At the recent Innovation Days Mobility event, BMW unveiled their future plans in becoming the world’s leader in volume-produced cars with an electric drive and with a passenger cell made from carbon. CFRP, a recent buzzword introduced by BMW, short for carbon fiber reinforced-plastic, plays an essential role in weight savings for all upcoming Megacity vehicles. CFRP is approximately 50% lighter and at least as strong as steel, making the CFRP the lightest material that can be used in body construction of a vehicle without comprising safety.

Furthermore, CFRP has remarkably good energy-absorbing capabilities, making it very damage-tolerant and it also remains stable under all climatic conditions, two important factors in the decision of using carbon fiber in future vehicles.


BMW’s work in the carbon fiber production processes began nearly ten years ago and in 2003, BMW introduced a new-generation CFRP that makes body components production very cost efficeint and at a high quality standard.

Around the same time, BMW began experimenting with CFRP on some of their existing mass-production vehicles, and one of them to receive the “carbon fiber treatment” was the first generation BMW X5.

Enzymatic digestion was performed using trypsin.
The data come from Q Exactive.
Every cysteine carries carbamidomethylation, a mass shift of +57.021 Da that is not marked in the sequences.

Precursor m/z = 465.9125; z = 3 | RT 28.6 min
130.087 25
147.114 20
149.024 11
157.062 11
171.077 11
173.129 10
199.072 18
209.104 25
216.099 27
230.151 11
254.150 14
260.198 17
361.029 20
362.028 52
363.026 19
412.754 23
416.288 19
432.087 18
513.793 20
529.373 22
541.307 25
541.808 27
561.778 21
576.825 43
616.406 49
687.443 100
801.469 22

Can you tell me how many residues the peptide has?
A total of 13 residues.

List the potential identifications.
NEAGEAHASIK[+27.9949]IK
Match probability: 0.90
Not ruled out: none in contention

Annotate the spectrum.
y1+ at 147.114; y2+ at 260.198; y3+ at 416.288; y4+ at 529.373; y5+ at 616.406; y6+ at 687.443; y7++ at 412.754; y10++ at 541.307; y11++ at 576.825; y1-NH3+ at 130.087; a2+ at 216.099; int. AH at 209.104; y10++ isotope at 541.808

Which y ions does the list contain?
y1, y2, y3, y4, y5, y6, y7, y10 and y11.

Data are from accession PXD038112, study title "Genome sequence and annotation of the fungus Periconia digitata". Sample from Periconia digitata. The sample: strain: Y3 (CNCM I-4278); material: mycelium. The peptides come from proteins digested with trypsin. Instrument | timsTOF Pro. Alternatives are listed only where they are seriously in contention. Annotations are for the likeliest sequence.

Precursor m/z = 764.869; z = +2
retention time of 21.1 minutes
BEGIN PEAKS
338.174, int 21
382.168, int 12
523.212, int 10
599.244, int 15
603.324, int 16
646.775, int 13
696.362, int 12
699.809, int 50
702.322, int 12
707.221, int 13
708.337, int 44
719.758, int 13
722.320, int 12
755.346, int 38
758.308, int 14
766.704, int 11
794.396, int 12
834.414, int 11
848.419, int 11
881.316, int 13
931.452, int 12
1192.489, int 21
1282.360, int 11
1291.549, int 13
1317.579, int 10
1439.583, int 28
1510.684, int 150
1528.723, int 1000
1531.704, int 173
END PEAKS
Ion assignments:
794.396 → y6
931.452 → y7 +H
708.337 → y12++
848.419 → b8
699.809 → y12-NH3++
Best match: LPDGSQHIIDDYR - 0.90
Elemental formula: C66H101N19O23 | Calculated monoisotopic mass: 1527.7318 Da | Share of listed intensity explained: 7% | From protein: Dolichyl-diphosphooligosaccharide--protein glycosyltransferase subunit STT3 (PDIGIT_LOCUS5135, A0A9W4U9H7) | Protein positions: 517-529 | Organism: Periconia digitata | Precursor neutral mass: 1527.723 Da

The BMW X5 4.6is features a unibody made out of CFRP. By using carbon fiber in the frame structure, BMW reduced the number of parts used in the X5. To furthermore reduce the overall weight, the on-off X5 comes with a CFRP-made hood, roof and rear hatch.

According to BMW, only the doors remain made out of steel.

Most of the savings are in the body structure and quoting a BMW specialist, the structure of the X5 is half of the weight of a regular first generation X5 model. The overall weight saving is 200 kilograms or 440 pounds.

The BMW X5 with carbon fiber parts has never been shown to the public before and it has been driven for 40,000 kilometers as part of a testing and development program in the carbon-fiber engineering efforts.